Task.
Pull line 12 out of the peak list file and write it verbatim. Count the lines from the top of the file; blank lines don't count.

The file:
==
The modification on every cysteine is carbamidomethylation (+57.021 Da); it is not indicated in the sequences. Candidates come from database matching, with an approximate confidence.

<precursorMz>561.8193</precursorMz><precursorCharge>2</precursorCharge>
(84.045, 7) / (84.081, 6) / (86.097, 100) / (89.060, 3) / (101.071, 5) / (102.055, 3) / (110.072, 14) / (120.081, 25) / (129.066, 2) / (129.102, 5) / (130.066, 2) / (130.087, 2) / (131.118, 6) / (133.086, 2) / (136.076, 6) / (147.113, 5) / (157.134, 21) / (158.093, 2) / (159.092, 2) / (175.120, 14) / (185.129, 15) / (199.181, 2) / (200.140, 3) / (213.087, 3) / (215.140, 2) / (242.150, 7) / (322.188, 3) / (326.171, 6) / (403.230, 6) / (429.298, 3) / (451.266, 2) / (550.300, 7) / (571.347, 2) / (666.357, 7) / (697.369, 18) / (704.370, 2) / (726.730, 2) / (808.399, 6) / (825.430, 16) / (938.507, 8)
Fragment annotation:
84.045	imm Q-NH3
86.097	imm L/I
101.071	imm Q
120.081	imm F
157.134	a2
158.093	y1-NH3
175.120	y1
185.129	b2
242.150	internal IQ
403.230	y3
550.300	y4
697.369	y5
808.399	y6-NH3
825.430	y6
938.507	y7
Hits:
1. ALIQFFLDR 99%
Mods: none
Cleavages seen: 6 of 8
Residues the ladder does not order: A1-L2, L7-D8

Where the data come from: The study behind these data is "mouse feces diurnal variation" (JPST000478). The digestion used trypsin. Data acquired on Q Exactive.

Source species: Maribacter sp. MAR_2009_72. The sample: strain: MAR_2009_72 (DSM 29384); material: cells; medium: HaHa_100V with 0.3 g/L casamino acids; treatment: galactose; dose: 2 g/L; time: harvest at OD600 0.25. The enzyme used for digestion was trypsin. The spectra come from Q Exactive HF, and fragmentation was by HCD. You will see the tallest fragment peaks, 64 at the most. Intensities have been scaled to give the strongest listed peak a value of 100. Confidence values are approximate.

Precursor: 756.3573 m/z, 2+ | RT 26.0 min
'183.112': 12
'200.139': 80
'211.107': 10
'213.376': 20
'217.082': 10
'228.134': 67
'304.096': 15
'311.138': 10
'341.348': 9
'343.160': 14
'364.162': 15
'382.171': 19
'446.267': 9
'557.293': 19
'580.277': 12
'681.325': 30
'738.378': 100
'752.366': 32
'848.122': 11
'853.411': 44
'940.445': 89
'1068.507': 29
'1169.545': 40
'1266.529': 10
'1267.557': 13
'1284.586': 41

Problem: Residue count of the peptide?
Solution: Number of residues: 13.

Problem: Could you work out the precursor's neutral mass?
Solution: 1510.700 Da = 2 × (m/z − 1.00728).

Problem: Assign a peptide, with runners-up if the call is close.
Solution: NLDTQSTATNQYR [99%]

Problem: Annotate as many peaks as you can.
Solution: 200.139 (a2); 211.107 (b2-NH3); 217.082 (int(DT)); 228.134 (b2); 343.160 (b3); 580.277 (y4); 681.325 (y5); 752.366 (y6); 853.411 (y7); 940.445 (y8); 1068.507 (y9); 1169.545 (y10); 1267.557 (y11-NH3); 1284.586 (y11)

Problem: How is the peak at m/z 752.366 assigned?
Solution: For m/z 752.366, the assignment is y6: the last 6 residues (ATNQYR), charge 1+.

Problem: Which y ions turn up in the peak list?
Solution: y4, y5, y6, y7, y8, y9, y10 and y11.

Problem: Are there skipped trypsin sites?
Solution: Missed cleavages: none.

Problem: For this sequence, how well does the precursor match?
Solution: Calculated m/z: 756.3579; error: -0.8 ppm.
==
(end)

185.129	b2